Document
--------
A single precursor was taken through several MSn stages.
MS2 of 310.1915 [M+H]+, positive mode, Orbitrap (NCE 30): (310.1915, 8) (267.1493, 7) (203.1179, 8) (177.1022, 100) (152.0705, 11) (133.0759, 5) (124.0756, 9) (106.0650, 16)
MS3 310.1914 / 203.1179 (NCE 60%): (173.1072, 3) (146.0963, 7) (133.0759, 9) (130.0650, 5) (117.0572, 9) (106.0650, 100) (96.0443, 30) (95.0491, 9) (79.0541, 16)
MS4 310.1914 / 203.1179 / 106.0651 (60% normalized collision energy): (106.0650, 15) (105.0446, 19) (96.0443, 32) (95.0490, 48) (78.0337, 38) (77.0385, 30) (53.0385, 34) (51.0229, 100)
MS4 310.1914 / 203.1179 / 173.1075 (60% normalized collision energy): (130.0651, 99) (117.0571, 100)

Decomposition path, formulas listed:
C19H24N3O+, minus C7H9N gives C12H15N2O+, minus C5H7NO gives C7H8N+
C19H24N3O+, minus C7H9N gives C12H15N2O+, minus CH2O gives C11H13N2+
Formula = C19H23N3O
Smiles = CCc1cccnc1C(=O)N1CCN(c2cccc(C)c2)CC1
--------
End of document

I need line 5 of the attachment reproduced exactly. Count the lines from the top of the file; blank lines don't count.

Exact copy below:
MS4 310.1914 / 203.1179 / 173.1075 (60% normalized collision energy): (130.0651, 99) (117.0571, 100)